The Digital Divide Highlights Gaps in Both Access and Adoption

June 8, 2022

Despite significant advancements in internet speeds and availability, the digital divide remains throughout the United States. The Federal Communications Commission estimates that more than 14.5 million households across the country do not have access to minimally acceptable internet speeds (25/3 Mbps) and over one-third of these households are in rural areas. 

Though its name is simple, the “digital divide” is a set of complex and often interrelated issues typically categorized into two buckets: access and adoption.

Closing the digital divide starts with reaching 100% connectivity for all households and businesses. But the work doesn’t stop there. While many residents in rural areas face access gaps, for many in urban areas it is an issue of adoption. Many people lack the digital or language skills to get online, are unable to afford home internet or a computer, or fail to see why broadband is necessary. In a national survey, Pew Research Center found that 71% of non-broadband users were not interested in having broadband at home despite having access.

The adoption gap cuts across demographic and geographic lines, but disproportionately impacts less advantaged communities. This complex problem requires a comprehensive solution. To close the digital divide for good, we must solve both issues:

100% Access + 100% Adoption = 100% Connected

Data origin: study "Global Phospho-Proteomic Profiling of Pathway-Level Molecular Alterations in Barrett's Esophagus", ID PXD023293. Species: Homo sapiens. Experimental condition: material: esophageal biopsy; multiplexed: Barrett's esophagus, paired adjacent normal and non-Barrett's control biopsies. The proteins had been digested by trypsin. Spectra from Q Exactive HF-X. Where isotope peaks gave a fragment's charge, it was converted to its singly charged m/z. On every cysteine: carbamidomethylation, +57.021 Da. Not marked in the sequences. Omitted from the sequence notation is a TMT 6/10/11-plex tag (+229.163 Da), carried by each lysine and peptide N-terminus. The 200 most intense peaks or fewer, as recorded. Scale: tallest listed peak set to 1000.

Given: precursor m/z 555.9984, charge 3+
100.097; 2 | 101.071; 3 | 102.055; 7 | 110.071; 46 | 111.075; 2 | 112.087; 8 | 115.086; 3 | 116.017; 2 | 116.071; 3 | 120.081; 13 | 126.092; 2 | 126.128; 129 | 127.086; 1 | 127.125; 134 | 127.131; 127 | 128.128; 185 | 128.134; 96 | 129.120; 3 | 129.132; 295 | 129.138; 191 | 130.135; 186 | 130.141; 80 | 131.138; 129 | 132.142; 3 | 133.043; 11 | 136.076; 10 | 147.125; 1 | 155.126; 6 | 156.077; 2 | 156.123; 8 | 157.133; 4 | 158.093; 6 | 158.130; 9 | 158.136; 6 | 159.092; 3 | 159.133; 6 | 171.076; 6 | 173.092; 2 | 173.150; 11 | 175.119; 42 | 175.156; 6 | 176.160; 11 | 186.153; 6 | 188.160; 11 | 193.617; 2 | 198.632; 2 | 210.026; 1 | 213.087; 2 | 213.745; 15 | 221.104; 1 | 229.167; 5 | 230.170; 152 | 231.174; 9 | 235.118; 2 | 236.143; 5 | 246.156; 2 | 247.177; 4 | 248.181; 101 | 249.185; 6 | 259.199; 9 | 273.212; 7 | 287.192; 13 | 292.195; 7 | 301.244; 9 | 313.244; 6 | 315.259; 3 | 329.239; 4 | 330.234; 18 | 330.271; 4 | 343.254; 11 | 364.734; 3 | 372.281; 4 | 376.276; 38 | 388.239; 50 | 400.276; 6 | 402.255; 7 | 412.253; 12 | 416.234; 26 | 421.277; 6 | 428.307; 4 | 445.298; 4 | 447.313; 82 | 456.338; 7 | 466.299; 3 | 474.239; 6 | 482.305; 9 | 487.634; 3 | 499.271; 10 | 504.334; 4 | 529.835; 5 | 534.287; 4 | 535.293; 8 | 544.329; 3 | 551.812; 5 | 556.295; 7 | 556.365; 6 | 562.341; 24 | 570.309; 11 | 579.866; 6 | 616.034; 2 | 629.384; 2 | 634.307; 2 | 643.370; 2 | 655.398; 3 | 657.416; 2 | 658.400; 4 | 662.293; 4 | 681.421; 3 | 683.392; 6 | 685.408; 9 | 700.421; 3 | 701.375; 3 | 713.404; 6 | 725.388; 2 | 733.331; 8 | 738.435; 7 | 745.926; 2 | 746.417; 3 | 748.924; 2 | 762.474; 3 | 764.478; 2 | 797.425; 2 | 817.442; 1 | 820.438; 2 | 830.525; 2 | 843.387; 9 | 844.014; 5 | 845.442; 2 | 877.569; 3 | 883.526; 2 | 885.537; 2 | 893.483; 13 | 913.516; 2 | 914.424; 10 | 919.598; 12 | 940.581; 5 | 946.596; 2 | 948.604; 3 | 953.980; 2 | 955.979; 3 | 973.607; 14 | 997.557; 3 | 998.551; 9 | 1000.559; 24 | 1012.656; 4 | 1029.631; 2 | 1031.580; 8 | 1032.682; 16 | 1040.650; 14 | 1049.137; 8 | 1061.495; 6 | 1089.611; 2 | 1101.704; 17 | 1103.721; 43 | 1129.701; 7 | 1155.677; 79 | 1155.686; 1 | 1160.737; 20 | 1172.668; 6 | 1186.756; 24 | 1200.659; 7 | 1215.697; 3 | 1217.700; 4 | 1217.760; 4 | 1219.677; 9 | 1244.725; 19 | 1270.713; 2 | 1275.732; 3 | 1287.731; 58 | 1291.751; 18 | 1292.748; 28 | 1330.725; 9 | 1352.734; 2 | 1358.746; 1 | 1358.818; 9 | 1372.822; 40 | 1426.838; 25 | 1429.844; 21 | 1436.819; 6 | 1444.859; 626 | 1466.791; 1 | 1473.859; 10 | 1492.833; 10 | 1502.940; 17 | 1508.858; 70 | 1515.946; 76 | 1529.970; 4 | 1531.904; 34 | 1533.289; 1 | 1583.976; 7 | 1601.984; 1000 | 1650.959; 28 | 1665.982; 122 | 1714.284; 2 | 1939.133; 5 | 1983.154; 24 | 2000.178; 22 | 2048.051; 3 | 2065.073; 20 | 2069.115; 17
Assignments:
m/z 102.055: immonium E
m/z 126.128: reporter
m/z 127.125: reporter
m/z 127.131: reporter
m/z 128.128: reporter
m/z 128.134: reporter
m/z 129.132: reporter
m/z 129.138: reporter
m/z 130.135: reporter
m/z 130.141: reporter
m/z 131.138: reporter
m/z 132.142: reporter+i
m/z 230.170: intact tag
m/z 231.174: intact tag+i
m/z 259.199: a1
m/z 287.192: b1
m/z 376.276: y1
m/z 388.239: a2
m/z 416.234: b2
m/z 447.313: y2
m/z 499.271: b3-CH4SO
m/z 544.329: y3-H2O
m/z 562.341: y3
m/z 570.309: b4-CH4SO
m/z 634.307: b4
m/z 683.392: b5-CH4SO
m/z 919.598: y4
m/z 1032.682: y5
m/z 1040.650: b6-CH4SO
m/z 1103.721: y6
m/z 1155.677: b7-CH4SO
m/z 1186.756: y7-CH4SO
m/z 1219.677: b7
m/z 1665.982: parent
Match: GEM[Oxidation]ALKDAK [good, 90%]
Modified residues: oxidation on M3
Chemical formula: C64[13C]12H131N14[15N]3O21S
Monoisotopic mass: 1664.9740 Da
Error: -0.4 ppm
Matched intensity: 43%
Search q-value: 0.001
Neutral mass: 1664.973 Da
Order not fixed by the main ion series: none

The pandemic escalated the importance of both access and adoption, and the federal government helped address the urgent need by allocating billions in funding to state and local governments. We’re starting to see success stories from communities that partnered with providers and stakeholders to close access and adoption gaps, and bring affordability solutions to communities throughout the country.  

  • Washtenaw County, MI: The Washtenaw County Broadband Task Force used federal funding to bring 100% high-speed internet access to every home in the county. Three providers – Spectrum, Comcast, and Midwest Energy – will connect the nearly 8,500 unserved, mostly rural homes through the FCC’s Rural Digital Opportunity Fund (RDOF) and the federal American Rescue Plan Act (ARPA).
  •  Los Angeles, CA: The Los Angeles Unified School District (LAUSD) announced the All Families Connected program in partnership with local providers, AT&T and Spectrum, to provide in-home, high-speed internet to students and their families at no cost for one year. The program will also provide 100,000 devices for students to connect at home and school. 96% of this $50 million effort is funded by federal dollars.
  • Dallas, TX: In Dallas, AT&T contributed $1 million to the United Way of Metropolitan Dallas’ Southern Dallas Thrives initiative. The program helps students in Southern Dallas neighborhoods engage in online learning. The donation will provide more than 2,000 K-12 students, young adults and families with free refurbished laptops, digital literacy training, and technology support over two years.

We understand that reliably connecting all Americans requires solutions that holistically address the digital divide. Initiatives, like we see in Michigan, Los Angeles, and Dallas, are examples of success stories of how government funding and private investment can bring access and adoption to everyone across the country.